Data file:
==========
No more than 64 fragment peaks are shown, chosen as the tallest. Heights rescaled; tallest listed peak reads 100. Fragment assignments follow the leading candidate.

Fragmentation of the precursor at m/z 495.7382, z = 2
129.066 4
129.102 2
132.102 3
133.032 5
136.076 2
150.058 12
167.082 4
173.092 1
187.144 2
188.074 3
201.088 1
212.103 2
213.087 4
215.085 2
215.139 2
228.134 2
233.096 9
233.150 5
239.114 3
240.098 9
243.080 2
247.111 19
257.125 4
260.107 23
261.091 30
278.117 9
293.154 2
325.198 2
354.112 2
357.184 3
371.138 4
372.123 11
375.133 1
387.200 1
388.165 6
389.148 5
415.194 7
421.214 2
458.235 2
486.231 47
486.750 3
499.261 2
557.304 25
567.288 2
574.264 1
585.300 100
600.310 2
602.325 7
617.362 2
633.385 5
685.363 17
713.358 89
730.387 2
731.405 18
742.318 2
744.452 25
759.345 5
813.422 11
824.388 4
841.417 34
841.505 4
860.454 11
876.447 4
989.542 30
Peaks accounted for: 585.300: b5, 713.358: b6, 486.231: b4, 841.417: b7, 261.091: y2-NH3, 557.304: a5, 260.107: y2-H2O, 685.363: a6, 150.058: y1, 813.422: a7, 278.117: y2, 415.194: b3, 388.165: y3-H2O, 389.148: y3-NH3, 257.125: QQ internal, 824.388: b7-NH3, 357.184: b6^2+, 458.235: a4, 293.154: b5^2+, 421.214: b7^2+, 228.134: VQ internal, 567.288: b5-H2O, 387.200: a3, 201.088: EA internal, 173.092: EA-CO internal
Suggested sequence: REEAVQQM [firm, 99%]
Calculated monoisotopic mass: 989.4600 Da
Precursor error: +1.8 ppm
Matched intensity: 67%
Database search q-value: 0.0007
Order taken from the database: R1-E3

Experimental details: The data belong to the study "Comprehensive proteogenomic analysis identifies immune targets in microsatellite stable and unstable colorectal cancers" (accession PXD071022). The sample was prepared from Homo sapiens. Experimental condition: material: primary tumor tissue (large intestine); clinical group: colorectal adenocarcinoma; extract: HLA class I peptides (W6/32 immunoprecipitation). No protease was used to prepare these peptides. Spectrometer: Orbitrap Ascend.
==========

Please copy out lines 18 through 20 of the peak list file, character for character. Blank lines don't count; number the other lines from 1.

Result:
228.134 2
233.096 9
233.150 5